Whether investing in manipulative resources is in your budget or not, there are a variety of ways you can create your own manipulatives to teach math. Most of the suggested supplies below can be found around your home or purchased from a local dollar store:

- Craft sticks (also known as popsicle sticks)
- Rubberbands
- Dried beans
- Legos
- Wooden blocks
- Colored beads
- String or yarn
- Cheerios (makes for an edible fun manipulative)
- Dice
- Measuring spoons (and cups)
- Ruler (or measuring tape)

With these supplies in mind, you can teach many different concepts. Craft sticks can be used to teach place value, borrowing and carrying, addition, subtraction, multiplication, and division. Small counters – think beans, legos, and small wooden blocks – can be used to teach concepts such as counting, number recognition, ordinal numbers, concepts of ten, and more or less.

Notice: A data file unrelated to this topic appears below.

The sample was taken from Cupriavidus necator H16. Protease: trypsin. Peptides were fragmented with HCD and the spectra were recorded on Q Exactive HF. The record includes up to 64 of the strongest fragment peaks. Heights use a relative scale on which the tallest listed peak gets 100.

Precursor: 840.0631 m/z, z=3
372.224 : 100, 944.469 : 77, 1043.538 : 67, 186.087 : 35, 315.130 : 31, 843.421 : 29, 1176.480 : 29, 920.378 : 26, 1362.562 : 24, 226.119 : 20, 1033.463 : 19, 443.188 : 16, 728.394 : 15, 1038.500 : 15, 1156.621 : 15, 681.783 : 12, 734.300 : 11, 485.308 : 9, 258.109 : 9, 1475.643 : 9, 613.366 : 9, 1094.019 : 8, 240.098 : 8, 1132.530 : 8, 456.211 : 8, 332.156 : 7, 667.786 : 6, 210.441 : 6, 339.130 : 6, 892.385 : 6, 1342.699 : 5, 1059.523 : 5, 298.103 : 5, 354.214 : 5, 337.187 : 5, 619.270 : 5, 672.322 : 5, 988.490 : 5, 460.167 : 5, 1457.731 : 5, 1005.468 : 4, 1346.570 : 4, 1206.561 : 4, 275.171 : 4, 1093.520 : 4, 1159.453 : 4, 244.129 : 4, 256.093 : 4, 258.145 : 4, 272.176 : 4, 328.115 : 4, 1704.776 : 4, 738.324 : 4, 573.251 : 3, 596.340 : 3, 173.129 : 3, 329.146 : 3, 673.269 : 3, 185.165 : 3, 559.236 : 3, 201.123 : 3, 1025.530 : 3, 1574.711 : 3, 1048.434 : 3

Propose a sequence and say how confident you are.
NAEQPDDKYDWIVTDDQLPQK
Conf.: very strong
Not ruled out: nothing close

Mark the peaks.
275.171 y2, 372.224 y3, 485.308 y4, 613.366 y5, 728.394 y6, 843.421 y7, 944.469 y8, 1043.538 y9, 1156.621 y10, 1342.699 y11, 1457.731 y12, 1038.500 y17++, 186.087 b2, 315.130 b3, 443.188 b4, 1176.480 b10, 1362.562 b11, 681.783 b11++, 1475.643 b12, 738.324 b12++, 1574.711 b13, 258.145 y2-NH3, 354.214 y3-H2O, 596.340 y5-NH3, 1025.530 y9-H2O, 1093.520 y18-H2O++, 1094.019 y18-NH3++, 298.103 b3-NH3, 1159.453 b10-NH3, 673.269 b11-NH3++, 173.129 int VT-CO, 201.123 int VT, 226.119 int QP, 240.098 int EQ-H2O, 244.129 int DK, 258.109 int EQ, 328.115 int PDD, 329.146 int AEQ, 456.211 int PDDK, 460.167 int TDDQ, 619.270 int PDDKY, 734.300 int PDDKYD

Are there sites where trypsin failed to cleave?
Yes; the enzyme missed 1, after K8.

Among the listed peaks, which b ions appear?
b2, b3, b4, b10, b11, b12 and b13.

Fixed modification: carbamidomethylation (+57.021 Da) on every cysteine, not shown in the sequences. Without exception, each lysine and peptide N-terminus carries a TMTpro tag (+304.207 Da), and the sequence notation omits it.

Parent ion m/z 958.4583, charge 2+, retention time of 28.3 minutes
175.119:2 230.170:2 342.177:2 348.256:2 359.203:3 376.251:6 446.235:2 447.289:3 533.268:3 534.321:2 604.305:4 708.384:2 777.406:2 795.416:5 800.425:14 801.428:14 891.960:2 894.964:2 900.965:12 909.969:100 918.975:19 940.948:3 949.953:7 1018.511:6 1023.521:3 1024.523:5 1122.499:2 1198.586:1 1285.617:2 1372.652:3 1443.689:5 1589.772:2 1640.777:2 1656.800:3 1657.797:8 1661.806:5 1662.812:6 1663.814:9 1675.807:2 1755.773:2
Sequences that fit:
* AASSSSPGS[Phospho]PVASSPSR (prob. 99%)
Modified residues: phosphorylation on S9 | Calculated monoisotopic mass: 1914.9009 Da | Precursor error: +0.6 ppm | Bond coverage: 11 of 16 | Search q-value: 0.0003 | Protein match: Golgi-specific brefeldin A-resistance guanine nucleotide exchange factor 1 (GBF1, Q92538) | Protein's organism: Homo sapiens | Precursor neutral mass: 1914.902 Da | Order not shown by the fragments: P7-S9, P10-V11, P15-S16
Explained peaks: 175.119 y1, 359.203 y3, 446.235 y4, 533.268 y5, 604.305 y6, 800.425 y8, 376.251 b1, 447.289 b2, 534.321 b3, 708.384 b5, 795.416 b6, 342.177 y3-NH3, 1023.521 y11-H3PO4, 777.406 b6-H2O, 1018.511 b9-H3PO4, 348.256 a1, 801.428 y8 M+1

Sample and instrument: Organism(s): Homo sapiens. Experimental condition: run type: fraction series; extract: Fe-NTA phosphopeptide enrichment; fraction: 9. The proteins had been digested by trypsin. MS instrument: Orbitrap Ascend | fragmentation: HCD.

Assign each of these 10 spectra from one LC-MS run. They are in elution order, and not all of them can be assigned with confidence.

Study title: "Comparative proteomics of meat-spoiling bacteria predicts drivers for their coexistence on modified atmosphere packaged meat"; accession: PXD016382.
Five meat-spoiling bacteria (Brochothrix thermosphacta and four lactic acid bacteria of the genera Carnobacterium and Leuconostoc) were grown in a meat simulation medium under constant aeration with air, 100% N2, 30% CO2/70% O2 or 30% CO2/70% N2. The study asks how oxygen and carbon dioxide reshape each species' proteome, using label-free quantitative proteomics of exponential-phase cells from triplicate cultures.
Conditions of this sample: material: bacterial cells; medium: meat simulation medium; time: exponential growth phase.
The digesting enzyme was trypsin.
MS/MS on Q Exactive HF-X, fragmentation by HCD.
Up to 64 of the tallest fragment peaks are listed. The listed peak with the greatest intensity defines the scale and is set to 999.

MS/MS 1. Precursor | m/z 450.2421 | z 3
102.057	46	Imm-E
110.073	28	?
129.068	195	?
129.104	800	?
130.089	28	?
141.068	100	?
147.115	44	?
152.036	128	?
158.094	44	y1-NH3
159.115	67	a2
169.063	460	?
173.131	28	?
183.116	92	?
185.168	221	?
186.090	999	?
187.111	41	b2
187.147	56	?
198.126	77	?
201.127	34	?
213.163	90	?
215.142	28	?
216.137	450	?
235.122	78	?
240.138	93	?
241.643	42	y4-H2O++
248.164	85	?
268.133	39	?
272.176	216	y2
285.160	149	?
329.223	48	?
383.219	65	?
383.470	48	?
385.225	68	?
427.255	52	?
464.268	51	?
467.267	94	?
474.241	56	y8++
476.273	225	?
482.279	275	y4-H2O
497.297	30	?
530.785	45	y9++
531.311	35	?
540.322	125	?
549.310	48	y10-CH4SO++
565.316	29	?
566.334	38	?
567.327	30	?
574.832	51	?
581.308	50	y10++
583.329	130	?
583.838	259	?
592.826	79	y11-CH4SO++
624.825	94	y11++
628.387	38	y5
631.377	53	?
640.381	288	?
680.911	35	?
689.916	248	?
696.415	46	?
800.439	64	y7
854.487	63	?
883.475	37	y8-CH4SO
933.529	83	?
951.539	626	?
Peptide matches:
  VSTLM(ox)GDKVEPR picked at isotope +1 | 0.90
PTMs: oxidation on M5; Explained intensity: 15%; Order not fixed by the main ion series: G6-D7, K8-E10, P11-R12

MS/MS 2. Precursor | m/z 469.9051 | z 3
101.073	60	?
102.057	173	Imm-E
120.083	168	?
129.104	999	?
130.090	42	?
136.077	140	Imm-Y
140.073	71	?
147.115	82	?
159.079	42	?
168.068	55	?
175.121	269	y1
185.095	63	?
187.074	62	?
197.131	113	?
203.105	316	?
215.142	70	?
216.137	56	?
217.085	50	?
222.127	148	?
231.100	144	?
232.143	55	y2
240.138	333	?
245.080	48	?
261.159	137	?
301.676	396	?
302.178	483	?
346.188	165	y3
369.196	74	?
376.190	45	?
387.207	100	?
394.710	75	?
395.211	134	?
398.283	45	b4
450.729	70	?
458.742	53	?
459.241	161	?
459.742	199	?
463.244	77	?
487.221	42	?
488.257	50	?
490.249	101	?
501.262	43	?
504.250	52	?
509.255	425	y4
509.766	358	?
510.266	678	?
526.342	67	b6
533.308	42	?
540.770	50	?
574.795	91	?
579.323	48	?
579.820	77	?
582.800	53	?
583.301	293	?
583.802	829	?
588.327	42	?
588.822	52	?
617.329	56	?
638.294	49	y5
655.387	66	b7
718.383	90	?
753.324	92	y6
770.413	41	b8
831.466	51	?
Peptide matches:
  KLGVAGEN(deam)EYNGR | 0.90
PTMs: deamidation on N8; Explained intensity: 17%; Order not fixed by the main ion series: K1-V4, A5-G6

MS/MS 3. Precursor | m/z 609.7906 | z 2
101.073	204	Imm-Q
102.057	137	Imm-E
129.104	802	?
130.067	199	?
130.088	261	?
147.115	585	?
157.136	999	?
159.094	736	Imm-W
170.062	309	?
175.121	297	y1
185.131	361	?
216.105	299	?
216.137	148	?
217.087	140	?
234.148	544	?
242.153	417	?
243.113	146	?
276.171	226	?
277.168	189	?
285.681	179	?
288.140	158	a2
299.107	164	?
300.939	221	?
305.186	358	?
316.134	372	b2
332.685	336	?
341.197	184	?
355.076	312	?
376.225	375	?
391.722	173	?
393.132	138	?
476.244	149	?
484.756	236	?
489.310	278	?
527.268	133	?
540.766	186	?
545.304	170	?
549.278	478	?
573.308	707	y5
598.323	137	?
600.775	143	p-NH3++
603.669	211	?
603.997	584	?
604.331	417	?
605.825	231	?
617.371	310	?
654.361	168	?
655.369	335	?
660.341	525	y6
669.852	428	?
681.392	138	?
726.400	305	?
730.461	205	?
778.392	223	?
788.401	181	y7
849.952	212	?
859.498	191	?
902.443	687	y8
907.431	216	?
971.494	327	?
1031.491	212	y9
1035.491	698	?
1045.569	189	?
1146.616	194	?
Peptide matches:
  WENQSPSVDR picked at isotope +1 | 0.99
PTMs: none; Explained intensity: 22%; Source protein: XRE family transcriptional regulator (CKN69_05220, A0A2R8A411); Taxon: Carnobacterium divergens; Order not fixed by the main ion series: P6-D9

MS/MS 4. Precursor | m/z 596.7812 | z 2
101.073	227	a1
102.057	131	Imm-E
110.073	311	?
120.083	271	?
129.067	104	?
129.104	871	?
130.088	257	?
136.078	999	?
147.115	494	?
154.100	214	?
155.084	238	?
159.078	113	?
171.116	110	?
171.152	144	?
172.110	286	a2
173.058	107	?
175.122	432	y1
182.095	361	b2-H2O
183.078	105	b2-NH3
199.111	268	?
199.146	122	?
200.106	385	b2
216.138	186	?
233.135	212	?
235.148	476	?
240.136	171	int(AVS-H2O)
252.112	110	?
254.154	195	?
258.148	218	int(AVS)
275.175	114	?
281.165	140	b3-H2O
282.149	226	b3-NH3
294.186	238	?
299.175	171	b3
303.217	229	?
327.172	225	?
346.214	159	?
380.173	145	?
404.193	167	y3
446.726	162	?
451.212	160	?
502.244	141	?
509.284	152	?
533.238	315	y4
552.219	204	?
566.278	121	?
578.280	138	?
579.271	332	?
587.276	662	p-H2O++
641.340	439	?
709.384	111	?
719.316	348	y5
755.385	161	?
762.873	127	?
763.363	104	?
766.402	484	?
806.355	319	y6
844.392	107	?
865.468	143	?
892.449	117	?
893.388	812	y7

Pull out the dice to create fun number games such as quick counting, fast adding, or even something as simple as number recognition. Blocks, especially those in different shapes and sizes, can be used for comparison, patterns, counting, and place value.

Easily teach measurement concepts with rulers, measuring tapes, spoons, and even the scale you already have in your kitchen. Hang on to your next gallon, half-gallon, or quart-sized container once it’s empty for your children to use for fun hands-on learning.

The possibilities are virtually endless and learning math can become a fun adventure. If you’re looking for math curriculum, resources, and materials, be sure to check out all we have to offer!

**Singapore Math Learning Center**

At Singapore Math Learning Center, we provide online tutoring and online courses to those who are using any Singapore Math curriculums or who are interested in the Singapore Math method. For a free math assessment, please contact us.

Check out our store for assessment and practice books directly imported from Singapore.